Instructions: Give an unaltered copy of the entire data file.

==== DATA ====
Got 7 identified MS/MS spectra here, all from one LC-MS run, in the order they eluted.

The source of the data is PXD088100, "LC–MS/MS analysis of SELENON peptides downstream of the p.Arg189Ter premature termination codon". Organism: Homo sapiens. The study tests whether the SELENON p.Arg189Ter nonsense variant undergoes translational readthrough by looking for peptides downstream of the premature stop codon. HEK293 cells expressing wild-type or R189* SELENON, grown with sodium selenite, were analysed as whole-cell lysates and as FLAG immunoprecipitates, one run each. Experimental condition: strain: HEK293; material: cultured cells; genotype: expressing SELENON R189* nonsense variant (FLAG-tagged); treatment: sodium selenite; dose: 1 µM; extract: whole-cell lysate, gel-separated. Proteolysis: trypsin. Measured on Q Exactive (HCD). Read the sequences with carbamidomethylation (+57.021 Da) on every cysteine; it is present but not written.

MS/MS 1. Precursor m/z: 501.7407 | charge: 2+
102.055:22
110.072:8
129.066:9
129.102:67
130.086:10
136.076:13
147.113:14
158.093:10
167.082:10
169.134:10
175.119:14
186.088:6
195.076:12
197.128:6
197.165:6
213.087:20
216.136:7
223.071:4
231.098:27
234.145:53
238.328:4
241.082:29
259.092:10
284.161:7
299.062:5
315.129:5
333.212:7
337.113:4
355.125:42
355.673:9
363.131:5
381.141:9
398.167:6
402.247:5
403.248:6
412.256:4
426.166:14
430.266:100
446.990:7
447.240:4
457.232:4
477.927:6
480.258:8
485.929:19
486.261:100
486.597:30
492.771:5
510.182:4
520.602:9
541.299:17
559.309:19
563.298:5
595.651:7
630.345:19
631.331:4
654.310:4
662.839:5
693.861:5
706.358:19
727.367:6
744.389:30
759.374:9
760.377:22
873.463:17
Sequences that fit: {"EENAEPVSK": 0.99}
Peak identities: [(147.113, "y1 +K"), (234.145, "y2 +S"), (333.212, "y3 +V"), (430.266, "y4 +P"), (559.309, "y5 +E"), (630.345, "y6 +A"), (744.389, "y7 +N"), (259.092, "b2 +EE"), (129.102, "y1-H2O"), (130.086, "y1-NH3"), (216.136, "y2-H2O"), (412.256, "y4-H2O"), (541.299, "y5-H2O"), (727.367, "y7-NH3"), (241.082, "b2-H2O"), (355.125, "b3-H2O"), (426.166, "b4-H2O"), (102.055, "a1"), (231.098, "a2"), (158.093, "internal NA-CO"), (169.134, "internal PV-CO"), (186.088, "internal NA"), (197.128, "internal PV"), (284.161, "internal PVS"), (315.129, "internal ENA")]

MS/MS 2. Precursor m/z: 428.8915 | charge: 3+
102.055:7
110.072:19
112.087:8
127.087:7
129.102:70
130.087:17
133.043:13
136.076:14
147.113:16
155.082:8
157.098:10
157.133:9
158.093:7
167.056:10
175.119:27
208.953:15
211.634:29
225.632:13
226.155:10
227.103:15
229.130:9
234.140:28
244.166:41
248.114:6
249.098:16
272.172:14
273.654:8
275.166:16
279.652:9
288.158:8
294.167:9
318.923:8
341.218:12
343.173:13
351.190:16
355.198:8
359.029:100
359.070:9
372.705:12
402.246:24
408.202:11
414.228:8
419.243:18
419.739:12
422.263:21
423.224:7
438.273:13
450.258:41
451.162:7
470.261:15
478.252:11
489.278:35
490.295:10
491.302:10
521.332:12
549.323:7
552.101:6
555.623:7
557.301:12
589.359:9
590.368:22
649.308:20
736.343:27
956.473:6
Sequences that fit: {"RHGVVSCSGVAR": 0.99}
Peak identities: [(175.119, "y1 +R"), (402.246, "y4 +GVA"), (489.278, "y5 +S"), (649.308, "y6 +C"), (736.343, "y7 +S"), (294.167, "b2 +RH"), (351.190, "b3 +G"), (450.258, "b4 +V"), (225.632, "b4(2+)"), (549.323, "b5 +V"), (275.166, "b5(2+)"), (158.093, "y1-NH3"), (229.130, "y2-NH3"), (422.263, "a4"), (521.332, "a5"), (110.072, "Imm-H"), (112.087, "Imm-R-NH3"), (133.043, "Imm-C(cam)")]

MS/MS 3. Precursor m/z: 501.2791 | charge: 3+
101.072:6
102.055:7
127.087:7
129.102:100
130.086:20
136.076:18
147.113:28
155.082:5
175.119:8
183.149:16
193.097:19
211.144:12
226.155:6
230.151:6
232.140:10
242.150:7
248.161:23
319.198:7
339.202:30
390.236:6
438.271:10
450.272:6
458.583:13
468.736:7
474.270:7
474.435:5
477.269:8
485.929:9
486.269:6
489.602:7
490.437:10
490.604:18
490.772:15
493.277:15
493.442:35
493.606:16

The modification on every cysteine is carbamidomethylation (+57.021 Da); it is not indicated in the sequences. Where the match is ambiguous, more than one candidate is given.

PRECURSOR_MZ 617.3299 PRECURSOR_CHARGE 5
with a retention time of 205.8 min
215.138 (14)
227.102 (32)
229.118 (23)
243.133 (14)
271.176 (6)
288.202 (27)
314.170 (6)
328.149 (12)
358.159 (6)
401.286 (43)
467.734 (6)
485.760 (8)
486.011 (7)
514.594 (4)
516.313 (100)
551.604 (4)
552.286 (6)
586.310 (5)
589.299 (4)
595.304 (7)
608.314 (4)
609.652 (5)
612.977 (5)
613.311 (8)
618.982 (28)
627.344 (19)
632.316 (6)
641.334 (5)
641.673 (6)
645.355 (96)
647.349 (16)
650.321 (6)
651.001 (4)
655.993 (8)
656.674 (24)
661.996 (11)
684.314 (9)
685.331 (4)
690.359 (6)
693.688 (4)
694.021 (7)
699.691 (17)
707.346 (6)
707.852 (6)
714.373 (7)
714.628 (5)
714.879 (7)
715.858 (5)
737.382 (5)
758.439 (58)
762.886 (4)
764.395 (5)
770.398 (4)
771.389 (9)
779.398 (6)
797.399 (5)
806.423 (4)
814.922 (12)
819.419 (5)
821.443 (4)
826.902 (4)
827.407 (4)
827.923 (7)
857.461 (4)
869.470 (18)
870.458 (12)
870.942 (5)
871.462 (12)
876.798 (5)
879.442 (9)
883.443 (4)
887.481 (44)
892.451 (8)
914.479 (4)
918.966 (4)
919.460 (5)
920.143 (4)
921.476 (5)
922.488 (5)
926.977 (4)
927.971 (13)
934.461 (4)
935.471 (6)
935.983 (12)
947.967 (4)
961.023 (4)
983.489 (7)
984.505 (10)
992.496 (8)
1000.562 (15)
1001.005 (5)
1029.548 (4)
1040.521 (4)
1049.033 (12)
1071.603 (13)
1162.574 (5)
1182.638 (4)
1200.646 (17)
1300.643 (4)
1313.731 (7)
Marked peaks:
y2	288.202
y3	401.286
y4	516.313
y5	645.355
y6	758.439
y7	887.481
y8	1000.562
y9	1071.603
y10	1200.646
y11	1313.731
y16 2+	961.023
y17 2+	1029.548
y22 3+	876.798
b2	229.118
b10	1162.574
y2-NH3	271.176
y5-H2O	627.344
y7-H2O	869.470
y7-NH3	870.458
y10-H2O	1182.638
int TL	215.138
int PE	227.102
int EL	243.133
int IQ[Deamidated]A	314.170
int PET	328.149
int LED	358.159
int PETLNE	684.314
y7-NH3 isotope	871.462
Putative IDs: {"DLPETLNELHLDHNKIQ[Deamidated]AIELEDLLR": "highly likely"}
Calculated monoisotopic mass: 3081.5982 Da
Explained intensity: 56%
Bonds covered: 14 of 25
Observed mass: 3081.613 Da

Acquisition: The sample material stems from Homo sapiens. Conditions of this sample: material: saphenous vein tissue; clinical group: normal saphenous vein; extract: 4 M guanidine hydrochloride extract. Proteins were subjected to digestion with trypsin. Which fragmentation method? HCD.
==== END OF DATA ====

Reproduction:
Got 7 identified MS/MS spectra here, all from one LC-MS run, in the order they eluted.

The source of the data is PXD088100, "LC–MS/MS analysis of SELENON peptides downstream of the p.Arg189Ter premature termination codon". Organism: Homo sapiens. The study tests whether the SELENON p.Arg189Ter nonsense variant undergoes translational readthrough by looking for peptides downstream of the premature stop codon. HEK293 cells expressing wild-type or R189* SELENON, grown with sodium selenite, were analysed as whole-cell lysates and as FLAG immunoprecipitates, one run each. Experimental condition: strain: HEK293; material: cultured cells; genotype: expressing SELENON R189* nonsense variant (FLAG-tagged); treatment: sodium selenite; dose: 1 µM; extract: whole-cell lysate, gel-separated. Proteolysis: trypsin. Measured on Q Exactive (HCD). Read the sequences with carbamidomethylation (+57.021 Da) on every cysteine; it is present but not written.

MS/MS 1. Precursor m/z: 501.7407 | charge: 2+
102.055:22
110.072:8
129.066:9
129.102:67
130.086:10
136.076:13
147.113:14
158.093:10
167.082:10
169.134:10
175.119:14
186.088:6
195.076:12
197.128:6
197.165:6
213.087:20
216.136:7
223.071:4
231.098:27
234.145:53
238.328:4
241.082:29
259.092:10
284.161:7
299.062:5
315.129:5
333.212:7
337.113:4
355.125:42
355.673:9
363.131:5
381.141:9
398.167:6
402.247:5
403.248:6
412.256:4
426.166:14
430.266:100
446.990:7
447.240:4
457.232:4
477.927:6
480.258:8
485.929:19
486.261:100
486.597:30
492.771:5
510.182:4
520.602:9
541.299:17
559.309:19
563.298:5
595.651:7
630.345:19
631.331:4
654.310:4
662.839:5
693.861:5
706.358:19
727.367:6
744.389:30
759.374:9
760.377:22
873.463:17
Sequences that fit: {"EENAEPVSK": 0.99}
Peak identities: [(147.113, "y1 +K"), (234.145, "y2 +S"), (333.212, "y3 +V"), (430.266, "y4 +P"), (559.309, "y5 +E"), (630.345, "y6 +A"), (744.389, "y7 +N"), (259.092, "b2 +EE"), (129.102, "y1-H2O"), (130.086, "y1-NH3"), (216.136, "y2-H2O"), (412.256, "y4-H2O"), (541.299, "y5-H2O"), (727.367, "y7-NH3"), (241.082, "b2-H2O"), (355.125, "b3-H2O"), (426.166, "b4-H2O"), (102.055, "a1"), (231.098, "a2"), (158.093, "internal NA-CO"), (169.134, "internal PV-CO"), (186.088, "internal NA"), (197.128, "internal PV"), (284.161, "internal PVS"), (315.129, "internal ENA")]

MS/MS 2. Precursor m/z: 428.8915 | charge: 3+
102.055:7
110.072:19
112.087:8
127.087:7
129.102:70
130.087:17
133.043:13
136.076:14
147.113:16
155.082:8
157.098:10
157.133:9
158.093:7
167.056:10
175.119:27
208.953:15
211.634:29
225.632:13
226.155:10
227.103:15
229.130:9
234.140:28
244.166:41
248.114:6
249.098:16
272.172:14
273.654:8
275.166:16
279.652:9
288.158:8
294.167:9
318.923:8
341.218:12
343.173:13
351.190:16
355.198:8
359.029:100
359.070:9
372.705:12
402.246:24
408.202:11
414.228:8
419.243:18
419.739:12
422.263:21
423.224:7
438.273:13
450.258:41
451.162:7
470.261:15
478.252:11
489.278:35
490.295:10
491.302:10
521.332:12
549.323:7
552.101:6
555.623:7
557.301:12
589.359:9
590.368:22
649.308:20
736.343:27
956.473:6
Sequences that fit: {"RHGVVSCSGVAR": 0.99}
Peak identities: [(175.119, "y1 +R"), (402.246, "y4 +GVA"), (489.278, "y5 +S"), (649.308, "y6 +C"), (736.343, "y7 +S"), (294.167, "b2 +RH"), (351.190, "b3 +G"), (450.258, "b4 +V"), (225.632, "b4(2+)"), (549.323, "b5 +V"), (275.166, "b5(2+)"), (158.093, "y1-NH3"), (229.130, "y2-NH3"), (422.263, "a4"), (521.332, "a5"), (110.072, "Imm-H"), (112.087, "Imm-R-NH3"), (133.043, "Imm-C(cam)")]

MS/MS 3. Precursor m/z: 501.2791 | charge: 3+
101.072:6
102.055:7
127.087:7
129.102:100
130.086:20
136.076:18
147.113:28
155.082:5
175.119:8
183.149:16
193.097:19
211.144:12
226.155:6
230.151:6
232.140:10
242.150:7
248.161:23
319.198:7
339.202:30
390.236:6
438.271:10
450.272:6
458.583:13
468.736:7
474.270:7
474.435:5
477.269:8
485.929:9
486.269:6
489.602:7
490.437:10
490.604:18
490.772:15
493.277:15
493.442:35
493.606:16

The modification on every cysteine is carbamidomethylation (+57.021 Da); it is not indicated in the sequences. Where the match is ambiguous, more than one candidate is given.

PRECURSOR_MZ 617.3299 PRECURSOR_CHARGE 5
with a retention time of 205.8 min
215.138 (14)
227.102 (32)
229.118 (23)
243.133 (14)
271.176 (6)
288.202 (27)
314.170 (6)
328.149 (12)
358.159 (6)
401.286 (43)
467.734 (6)
485.760 (8)
486.011 (7)
514.594 (4)
516.313 (100)
551.604 (4)
552.286 (6)
586.310 (5)
589.299 (4)
595.304 (7)
608.314 (4)
609.652 (5)
612.977 (5)
613.311 (8)
618.982 (28)
627.344 (19)
632.316 (6)
641.334 (5)
641.673 (6)
645.355 (96)
647.349 (16)
650.321 (6)
651.001 (4)
655.993 (8)
656.674 (24)
661.996 (11)
684.314 (9)
685.331 (4)
690.359 (6)
693.688 (4)
694.021 (7)
699.691 (17)
707.346 (6)
707.852 (6)
714.373 (7)
714.628 (5)
714.879 (7)
715.858 (5)
737.382 (5)
758.439 (58)
762.886 (4)
764.395 (5)
770.398 (4)
771.389 (9)
779.398 (6)
797.399 (5)
806.423 (4)
814.922 (12)
819.419 (5)
821.443 (4)
826.902 (4)
827.407 (4)
827.923 (7)
857.461 (4)
869.470 (18)
870.458 (12)
870.942 (5)
871.462 (12)
876.798 (5)
879.442 (9)
883.443 (4)
887.481 (44)
892.451 (8)
914.479 (4)
918.966 (4)
919.460 (5)
920.143 (4)
921.476 (5)
922.488 (5)
926.977 (4)
927.971 (13)
934.461 (4)
935.471 (6)
935.983 (12)
947.967 (4)
961.023 (4)
983.489 (7)
984.505 (10)
992.496 (8)
1000.562 (15)
1001.005 (5)
1029.548 (4)
1040.521 (4)
1049.033 (12)
1071.603 (13)
1162.574 (5)
1182.638 (4)
1200.646 (17)
1300.643 (4)
1313.731 (7)
Marked peaks:
y2	288.202
y3	401.286
y4	516.313
y5	645.355
y6	758.439
y7	887.481
y8	1000.562
y9	1071.603
y10	1200.646
y11	1313.731
y16 2+	961.023
y17 2+	1029.548
y22 3+	876.798
b2	229.118
b10	1162.574
y2-NH3	271.176
y5-H2O	627.344
y7-H2O	869.470
y7-NH3	870.458
y10-H2O	1182.638
int TL	215.138
int PE	227.102
int EL	243.133
int IQ[Deamidated]A	314.170
int PET	328.149
int LED	358.159
int PETLNE	684.314
y7-NH3 isotope	871.462
Putative IDs: {"DLPETLNELHLDHNKIQ[Deamidated]AIELEDLLR": "highly likely"}
Calculated monoisotopic mass: 3081.5982 Da
Explained intensity: 56%
Bonds covered: 14 of 25
Observed mass: 3081.613 Da

Acquisition: The sample material stems from Homo sapiens. Conditions of this sample: material: saphenous vein tissue; clinical group: normal saphenous vein; extract: 4 M guanidine hydrochloride extract. Proteins were subjected to digestion with trypsin. Which fragmentation method? HCD.